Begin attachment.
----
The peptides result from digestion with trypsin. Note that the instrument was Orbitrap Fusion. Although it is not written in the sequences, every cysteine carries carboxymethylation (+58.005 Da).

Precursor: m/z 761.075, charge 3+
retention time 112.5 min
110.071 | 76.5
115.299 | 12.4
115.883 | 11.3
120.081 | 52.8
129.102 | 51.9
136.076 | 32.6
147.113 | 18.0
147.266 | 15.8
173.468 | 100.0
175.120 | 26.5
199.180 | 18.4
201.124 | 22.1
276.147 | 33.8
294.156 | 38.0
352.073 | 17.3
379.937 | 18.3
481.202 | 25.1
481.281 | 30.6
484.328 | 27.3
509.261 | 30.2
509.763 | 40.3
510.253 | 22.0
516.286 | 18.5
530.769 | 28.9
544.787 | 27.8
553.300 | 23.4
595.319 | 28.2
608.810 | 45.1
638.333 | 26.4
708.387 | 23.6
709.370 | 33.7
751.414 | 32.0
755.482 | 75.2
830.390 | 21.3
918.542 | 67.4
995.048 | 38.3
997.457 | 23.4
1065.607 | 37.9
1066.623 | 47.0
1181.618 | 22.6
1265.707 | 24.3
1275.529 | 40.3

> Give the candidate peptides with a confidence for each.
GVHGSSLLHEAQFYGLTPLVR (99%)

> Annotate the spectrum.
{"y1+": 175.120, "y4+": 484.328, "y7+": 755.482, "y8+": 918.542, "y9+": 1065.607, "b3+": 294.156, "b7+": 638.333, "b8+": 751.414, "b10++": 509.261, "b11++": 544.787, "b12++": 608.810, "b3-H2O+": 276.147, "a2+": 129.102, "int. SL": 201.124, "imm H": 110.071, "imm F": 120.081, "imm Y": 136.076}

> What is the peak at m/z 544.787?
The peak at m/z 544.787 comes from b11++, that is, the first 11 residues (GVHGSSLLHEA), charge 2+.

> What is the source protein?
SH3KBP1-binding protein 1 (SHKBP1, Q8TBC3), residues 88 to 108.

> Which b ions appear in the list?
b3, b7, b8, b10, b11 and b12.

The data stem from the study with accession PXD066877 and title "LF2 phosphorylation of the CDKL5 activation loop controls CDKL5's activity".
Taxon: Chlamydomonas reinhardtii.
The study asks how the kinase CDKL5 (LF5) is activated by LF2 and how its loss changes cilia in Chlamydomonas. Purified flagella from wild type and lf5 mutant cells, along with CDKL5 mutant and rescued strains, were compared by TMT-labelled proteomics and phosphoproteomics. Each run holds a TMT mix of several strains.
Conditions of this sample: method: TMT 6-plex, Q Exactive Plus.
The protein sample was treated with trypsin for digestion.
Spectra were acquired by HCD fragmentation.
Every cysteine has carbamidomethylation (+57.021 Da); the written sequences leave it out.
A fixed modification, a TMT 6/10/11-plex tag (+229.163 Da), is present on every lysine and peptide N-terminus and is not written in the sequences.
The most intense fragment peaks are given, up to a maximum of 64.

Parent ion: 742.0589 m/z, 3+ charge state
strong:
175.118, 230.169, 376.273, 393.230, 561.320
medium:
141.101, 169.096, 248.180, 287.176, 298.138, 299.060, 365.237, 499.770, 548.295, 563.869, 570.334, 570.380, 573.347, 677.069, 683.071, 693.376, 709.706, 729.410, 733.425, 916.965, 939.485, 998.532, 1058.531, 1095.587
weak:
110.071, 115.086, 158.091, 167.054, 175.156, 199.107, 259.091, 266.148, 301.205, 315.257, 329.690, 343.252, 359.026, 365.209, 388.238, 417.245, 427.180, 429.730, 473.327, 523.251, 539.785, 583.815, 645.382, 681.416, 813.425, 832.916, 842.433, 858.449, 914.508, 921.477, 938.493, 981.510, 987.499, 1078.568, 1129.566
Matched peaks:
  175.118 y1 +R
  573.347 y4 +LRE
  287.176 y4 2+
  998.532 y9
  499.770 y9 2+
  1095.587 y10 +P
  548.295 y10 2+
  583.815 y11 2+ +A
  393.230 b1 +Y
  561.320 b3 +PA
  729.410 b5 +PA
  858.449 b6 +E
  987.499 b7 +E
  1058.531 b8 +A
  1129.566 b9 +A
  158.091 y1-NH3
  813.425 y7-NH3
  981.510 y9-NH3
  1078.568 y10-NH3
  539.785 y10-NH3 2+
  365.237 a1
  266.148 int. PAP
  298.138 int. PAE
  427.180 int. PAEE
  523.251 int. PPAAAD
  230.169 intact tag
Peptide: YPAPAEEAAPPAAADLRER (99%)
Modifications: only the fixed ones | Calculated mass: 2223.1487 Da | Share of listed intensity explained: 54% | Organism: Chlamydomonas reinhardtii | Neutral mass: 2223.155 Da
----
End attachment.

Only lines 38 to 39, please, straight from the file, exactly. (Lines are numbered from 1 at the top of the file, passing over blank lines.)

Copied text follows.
918.542 | 67.4
995.048 | 38.3